The '80s were arguably one of the greatest decades in history to be a kid with an allowance burning a hole in your pocket, and a free afternoon to spend at a toy store. And decades later, toy companies have realized that all those kids buying the wonderful toys from the '80s are all grown up now with plenty of disposable income and a penchant for nostalgia. So is it any surprise that so many toy lines from the '80s are being resurrected? You won't hear any complaints here.
Cabbage Patch Kids
If there was one line of toys that defined the '80s it was the Cabbage Patch Kids. Videos of parents fighting each other to try and secure one for Christmas morning are still circulating online, but it didn't take long for kids to tire of those pudgy-cheeked dolls. A few decades later, Wicked Cool Toys is hoping that another generation of kids will go crazy for the dolls with a new line coming this year that still comes with their own birth certificates and adoption papers so you know everything is legit. [Wicked Cool Toys]
Transformers have actually remained popular with kids for decades now, but any child of the '80s will tell you that the earliest characters and figures from the North American line were easily the best. And apparently Hasbro has been listening, because the company is re-introducing re-vamped versions of some of the line's greatest robots in disguise, including Jetfire and the awe-inspiring new Devastator. [Hasbro]
You know that clear plastic screen protector that comes on devices with an LCD display? That's the best way to describe to kids what Colorforms are. They're like re-usable stickers made of vinyl that let kids create scenes with their favorite pop-culture characters. And if there are any doubts that Colorforms will succeed again when they return to store shelves later this year, the company even has a Frozen-themed set which is guaranteed to be popular. [Colorforms]
The Care Bears burst onto the scene way back in 1983 and introduced an important trend in toy collecting: Kids will buy the same thing again and again as long as it has a different color. And 30+ years later American Greetings is hoping that today's kids still believe in caring, sharing, and friendship. Later this year Cheery, Grumpy, Funshine, and Share Bear will be back, complete with new interactive features allowing them to talk and sing when placed alongside each other. [American Greetings]
Don't let anyone who didn't actually grow up in the '80s tell you otherwise, GoBots could easily hold their own against the first wave of Transformers to hit North America. And now thanks to Bandai and Action Toys, we'll soon be seeing characters like Leader-1 and Cy-Kill resurrected with more details, features, and articulation in both robot and vehicle modes. [ TFW2005]
Photo by Taghobby
In the long history of using clever gimmicks to convince kids to want a toy, nothing has ever, or will ever, compare to the simple tactic employed by Strawberry Shortcake. Did she talk? Nope. Fire rockets? Nope. Walk? Dance? Sing? Unfortunately not. The only thing Strawberry Shortcake had going for her was an intoxicating strawberry smell that was like catnip for kids. The doll, and her later friends, were huge hits in the '80s, which is why American Greetings is bringing her back later this year, exactly as she looked, and smelled, 35 years ago. [American Greetings]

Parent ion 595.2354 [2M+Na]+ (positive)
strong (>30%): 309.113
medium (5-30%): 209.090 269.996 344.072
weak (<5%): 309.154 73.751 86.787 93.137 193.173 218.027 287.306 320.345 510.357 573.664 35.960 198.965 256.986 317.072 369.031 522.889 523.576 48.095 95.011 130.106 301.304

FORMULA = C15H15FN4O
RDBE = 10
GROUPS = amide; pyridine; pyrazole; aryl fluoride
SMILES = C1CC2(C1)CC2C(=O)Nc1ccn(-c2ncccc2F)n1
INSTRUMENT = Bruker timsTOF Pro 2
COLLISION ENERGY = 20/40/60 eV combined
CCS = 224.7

Mattel's View-Master can certainly be considered the humble beginnings of the modern virtual reality experiences provided by devices like the Oculus Rift today. So when the company decided to bring it back, the new version had to do more than just display 3D images. Those cardboard discs are unfortunately gone, but when the Google Cardboard-powered headset is available later this year it will give the new View-Master the ability to display 360-degree VR images, perfect synced to the movements of the wearer's head. [Mattel]
Handheld Electronic Games
With portable consoles like the Nintendo 3DS able to provide gaming experiences that make even the original Game Boy look ancient, you'll be hard-pressed to convince today's kids to pick up these early handheld electronic games. But that's ok, because it's their parents who will probably be buying these up for nostalgia's sake. The crude sound effects have been improved, but there's no full-color LCD displays here, just blinking red LEDs to help you track of what's going on in the game. [The Bridge Direct]
If you were a kid in love with robots, there was no better time to grow up than the '80s. Transformers and GoBots certainly dominated the media and store shelves, but there were also plenty of smaller toy lines to help get your fill. What Transformers lacked in detail, Tomy's Zoids more than made up for it. They didn't transform, but wind-up motors provided realistic movement, and countless parts that constantly went missing provided plenty of reasons to keep buying them. It's no wonder Threezero is bringing back some of the more memorable models. [Threezero]
People shake their heads when they hear about today's kids asking for iPhones, iPods, and iPads, but it was no different in the '80s. Kids loved electronics back then too, but it was the Sony Walkman they lusted after. The device changed the face of portable electronics, and the company is still probably being kept afloat from Walkman profits. And that's why it's so heart-breaking that the Walkman is now a $1,200 premium gadget that promises hi-res audio, but in reality probably delivers an experience closer to digital snakeoil.